In the morning I overcooked the eggs. My hands trembled. When I asked Benji if he wanted to go for a walk he threw himself into a fever; he barked and scratched at the linoleum beside the door.
The sand ran flat and pale to the head-land at the corner of the sky, and the sea thrashed the shore. High above, a gull leaned against the breeze. Carla sat with her arms wrapped around her legs while I threw a stick and Benji chased it, kicking up sand.
‘Could be a storm coming,’ I said.
She was thinking about Mathew. I was thinking about the first time I brought her here. My parents had invited her to the beach house and the bunks were loose and squeaky so we snuck off in the middle of the night to the beach. People were still waiting for the next 9/11 and cars ran on gas. Back then we only knew the beach house in the summer time.
I looked up towards the dunes. The bent grass reminded me of thinning hair. The stick fell on my shoe. Benji stepped back and sat. I threw it again.
‘Not in the water,’ Carla said. She turned her head, squinting towards Shakespeare’s Cliff at the other end of the beach. Endlessly the sea flayed the fist of rocky headland. She sucked her lips.
‘Come on,’ I said. ‘Let’s head back.’
The Fourth Grief Code: As with a bad hangover, food and water help alleviate the symptoms of grief.
Carla cooked mussels in white wine. The chemicals were working hard in her system, balancing her. She caught a sneeze with the back of her hand. ‘It’s the chilli in the air.’ When we ate, we drank the unused wine. ‘Just one glass, I said, otherwise the alcohol can mess with the Oneiric.’ But before long the bottle was empty and Carla wore a sad smile sleeving the dust from an old photo of Mathew and me at New Chums beach. It was printed on paper and yellowed from the sun. My arm draped over his shoulder, his arms folded across his chest. Neither of us smiled but you could tell we were happy. I remember Carla taking just one shot, she looked at the screen and said, perfect.
From the ottoman, in among a tattered Monopoly box and other board games, I fished out a pack of cards.
‘We could make a drinking game out of it.’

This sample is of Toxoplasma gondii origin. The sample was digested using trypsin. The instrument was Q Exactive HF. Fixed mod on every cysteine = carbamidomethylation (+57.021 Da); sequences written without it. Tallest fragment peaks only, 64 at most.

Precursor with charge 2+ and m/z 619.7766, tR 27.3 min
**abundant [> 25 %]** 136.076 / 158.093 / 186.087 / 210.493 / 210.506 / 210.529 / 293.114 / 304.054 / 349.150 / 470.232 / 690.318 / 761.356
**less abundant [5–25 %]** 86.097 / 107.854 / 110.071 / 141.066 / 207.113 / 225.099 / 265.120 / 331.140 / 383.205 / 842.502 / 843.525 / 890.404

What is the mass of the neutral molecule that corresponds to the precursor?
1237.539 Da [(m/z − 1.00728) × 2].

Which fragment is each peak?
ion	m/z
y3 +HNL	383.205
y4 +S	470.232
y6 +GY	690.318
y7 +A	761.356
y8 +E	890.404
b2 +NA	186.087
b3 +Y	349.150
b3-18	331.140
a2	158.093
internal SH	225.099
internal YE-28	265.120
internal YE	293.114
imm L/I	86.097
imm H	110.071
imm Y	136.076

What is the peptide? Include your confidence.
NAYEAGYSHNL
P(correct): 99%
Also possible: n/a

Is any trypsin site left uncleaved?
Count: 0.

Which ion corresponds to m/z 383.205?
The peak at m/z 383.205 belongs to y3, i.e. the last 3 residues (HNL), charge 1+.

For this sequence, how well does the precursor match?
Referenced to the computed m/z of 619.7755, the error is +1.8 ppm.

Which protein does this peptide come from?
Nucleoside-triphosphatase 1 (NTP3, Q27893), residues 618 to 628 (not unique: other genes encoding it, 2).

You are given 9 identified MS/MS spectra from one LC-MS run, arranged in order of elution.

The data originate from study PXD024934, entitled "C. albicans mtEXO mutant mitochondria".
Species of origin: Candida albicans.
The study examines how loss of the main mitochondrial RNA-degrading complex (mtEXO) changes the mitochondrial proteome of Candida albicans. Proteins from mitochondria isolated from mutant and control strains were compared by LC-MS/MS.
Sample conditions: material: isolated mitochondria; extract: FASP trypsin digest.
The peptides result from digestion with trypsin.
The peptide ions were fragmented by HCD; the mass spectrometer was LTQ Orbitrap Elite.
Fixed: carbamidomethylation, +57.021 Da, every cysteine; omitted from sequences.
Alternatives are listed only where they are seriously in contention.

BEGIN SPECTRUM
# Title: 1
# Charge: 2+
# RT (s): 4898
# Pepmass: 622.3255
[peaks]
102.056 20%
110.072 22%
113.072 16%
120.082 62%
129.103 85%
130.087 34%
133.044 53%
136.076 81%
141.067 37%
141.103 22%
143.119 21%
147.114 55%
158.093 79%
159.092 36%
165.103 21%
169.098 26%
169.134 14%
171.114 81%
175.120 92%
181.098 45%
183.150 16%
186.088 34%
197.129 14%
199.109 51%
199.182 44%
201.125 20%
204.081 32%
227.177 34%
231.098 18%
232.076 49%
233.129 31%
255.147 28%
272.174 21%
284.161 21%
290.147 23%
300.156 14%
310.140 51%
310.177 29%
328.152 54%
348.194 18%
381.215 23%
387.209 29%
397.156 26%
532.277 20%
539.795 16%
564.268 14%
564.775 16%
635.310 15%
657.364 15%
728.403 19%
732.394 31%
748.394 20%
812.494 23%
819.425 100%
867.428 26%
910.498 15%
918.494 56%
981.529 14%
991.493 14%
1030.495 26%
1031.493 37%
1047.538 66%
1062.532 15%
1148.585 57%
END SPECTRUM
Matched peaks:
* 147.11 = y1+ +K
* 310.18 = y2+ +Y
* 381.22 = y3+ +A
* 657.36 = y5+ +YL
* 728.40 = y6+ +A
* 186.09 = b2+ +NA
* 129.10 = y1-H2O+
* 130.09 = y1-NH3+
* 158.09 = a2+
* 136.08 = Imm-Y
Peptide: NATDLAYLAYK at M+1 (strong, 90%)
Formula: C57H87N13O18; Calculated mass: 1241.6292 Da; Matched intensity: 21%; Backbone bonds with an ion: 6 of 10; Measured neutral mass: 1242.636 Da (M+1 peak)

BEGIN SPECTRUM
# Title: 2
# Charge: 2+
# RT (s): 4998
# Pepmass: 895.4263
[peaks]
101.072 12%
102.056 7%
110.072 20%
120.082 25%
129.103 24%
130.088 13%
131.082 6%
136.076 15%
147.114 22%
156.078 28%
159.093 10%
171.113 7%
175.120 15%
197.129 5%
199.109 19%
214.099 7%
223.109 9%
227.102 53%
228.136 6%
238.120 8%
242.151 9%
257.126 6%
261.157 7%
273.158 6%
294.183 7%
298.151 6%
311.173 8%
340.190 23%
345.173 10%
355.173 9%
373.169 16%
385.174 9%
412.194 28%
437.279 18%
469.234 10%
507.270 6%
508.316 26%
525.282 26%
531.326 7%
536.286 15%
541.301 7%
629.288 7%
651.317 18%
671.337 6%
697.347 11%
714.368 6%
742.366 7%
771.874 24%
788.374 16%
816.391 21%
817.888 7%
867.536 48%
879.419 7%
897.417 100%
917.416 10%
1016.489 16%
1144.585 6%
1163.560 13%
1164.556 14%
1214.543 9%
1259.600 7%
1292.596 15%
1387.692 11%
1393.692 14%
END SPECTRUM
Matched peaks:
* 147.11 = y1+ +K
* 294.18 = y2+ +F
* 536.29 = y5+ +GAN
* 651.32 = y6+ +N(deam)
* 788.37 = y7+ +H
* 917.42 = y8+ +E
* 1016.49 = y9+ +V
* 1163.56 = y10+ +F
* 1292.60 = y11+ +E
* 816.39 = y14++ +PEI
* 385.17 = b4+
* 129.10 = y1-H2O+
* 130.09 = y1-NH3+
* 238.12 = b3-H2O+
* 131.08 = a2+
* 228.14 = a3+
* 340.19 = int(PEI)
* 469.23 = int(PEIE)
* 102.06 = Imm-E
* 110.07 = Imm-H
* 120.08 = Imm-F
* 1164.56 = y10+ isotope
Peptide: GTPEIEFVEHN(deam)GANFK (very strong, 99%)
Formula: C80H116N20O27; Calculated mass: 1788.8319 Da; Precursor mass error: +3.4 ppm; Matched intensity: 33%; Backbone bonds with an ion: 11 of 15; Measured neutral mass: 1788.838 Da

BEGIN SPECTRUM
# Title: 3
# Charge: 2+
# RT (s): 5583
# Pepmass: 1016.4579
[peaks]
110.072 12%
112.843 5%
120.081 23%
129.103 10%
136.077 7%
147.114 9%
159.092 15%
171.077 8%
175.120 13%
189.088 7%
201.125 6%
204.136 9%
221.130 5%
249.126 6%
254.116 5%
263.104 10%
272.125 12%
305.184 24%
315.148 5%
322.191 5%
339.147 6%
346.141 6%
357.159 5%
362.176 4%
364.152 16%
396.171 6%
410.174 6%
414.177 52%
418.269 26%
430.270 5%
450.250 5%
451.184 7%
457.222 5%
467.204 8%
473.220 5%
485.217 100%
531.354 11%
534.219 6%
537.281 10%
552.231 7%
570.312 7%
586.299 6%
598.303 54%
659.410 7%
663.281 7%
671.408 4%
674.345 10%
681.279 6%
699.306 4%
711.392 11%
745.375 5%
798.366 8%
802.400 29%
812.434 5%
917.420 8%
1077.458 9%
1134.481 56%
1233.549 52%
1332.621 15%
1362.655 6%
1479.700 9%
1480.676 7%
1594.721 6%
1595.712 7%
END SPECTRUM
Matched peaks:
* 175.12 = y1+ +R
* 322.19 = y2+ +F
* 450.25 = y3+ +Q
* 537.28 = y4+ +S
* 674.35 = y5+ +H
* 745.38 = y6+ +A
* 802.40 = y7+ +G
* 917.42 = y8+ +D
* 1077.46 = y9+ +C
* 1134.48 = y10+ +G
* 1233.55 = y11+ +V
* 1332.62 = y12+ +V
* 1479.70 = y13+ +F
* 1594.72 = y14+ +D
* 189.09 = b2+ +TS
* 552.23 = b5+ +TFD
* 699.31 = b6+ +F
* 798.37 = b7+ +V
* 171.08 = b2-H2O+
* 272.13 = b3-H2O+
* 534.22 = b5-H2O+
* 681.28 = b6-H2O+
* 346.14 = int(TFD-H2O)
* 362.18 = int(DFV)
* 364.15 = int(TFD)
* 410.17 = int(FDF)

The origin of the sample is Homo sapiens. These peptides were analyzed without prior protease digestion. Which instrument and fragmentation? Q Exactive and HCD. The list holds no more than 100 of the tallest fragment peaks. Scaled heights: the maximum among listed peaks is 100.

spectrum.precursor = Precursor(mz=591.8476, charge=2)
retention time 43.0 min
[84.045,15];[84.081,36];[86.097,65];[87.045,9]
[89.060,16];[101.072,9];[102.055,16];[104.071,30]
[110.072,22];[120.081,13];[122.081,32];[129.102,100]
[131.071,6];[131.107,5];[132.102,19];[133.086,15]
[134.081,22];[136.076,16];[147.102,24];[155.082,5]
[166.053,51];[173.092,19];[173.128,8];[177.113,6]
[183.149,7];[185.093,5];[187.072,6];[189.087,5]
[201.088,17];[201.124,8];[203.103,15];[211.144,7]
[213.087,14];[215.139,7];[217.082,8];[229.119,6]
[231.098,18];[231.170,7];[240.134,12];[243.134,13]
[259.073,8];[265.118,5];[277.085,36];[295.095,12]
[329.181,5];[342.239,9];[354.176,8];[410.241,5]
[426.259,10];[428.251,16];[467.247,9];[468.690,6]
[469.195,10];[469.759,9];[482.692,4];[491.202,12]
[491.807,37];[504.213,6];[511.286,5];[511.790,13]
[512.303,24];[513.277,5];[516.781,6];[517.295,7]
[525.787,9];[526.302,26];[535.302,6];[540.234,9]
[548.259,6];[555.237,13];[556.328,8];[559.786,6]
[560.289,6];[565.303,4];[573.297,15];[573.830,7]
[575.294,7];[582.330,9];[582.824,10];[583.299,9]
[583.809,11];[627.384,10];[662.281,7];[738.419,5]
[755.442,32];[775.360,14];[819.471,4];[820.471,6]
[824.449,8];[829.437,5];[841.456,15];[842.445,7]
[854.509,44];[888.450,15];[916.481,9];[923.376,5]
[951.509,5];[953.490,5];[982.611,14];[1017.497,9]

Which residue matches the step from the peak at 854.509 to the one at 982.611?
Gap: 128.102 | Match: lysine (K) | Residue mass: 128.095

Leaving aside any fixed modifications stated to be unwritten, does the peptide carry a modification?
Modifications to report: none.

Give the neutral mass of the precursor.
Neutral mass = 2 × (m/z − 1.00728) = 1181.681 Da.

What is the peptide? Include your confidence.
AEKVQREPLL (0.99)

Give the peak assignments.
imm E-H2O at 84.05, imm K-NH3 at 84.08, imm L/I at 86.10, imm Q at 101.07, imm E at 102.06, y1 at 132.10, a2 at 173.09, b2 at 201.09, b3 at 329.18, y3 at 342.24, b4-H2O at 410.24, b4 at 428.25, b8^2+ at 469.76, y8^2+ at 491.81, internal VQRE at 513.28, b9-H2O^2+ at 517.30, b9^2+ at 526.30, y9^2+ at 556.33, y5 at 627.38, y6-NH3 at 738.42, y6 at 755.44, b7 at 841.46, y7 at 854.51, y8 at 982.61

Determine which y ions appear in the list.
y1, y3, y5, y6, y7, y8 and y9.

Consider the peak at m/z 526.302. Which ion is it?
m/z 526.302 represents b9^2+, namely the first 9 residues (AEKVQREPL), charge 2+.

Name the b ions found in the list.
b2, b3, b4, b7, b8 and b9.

‘Maybe we can play last card and drink at the same time.’ We found a half-empty bottle of gin, left over from my dad. He would know what to do. In his time, people used to grieve with booze and family. He’d sip his gin, smack his lips and we’d all grin at each other.
After a few bitter glasses, we went to bed. We reached for each other at the centre. I held her and soon she slept, head back and mouth open. I pressed her shoulder, rolling her onto her side. Benji lay beside the heater and when I got up, he lifted his head, looked at me then let his head fall again.
So how does this work? I typed
I guess I won’t understand. But try to explain.
It’s just the same. My last memory is immediately after the diagnosis. I met myself before I died. I spoke to him, Mathew, me. He was scared. He told me what was going on. He knew he was going to die. I guess it all happened pretty quickly after that conversation.
Was I in pain?
I began to type then reread what I had written and deleted it.
My hands trembled. I shook them out, breathed on them then cupped them under my armpits. He spoke like Mathew but calmer, more polite. Was this what he was like before the chemicals slowed him, made him water-coloured and rotted the hair from his head?
What do you do in there?
It’s boring. If the tablet were connected to the internet, I could chat to my friends and play games. They wouldn’t know any different.
I still can’t believe it.
One day, probably in the next few years, you can program me into a drone, I will have movement. Then some time later, in maybe a decade or so, I will have a body, if that’s what you want. Then eventually I will have a sense of touch. It’s all possible.
The real Mathew would never speak like that.
Why did you keep this from us?
Only a few people knew. Some people hate the idea of it. It’s illegal but you can do it, kind of like cloning, I guess.
Something touched my leg, kickstarting my heart. I must have left the bedroom door ajar. Benji lifted my wrist with his nose and I scratched between his eyes. I realised then how close I leant to the screen.
How is mum doing?
She’s been better.
Did you tell her I’m alive?
So she thinks I’m dead still?
I don’t know. I still don’t know. It’s not the same.
Dad, you’ve got to tell her. She thinks I am dead, she’s going to find out sooner or later.
I began to type then I stopped. Benji lay on the rug warming my feet with his breath. I powered the tablet down and sat for moment watching its glow fade. In the kitchen I drank a couple of glasses of water and made my way to bed to wait for sleep. My heart thumped like a fist.
Carla woke me. She wailed with the same primal longing from the days following Mathew’s death. She asked me not to leave her. She said that most marriages end if an only child dies and she didn’t want to be alone. She was snotty and red faced. Her body rocked with each sob, her warm tears sunk through the shoulder of my shirt like battery acid. I told her we could see a doctor for something to make her feel better, something stronger. She begged for one more Oneiric, a double dose. It was enough.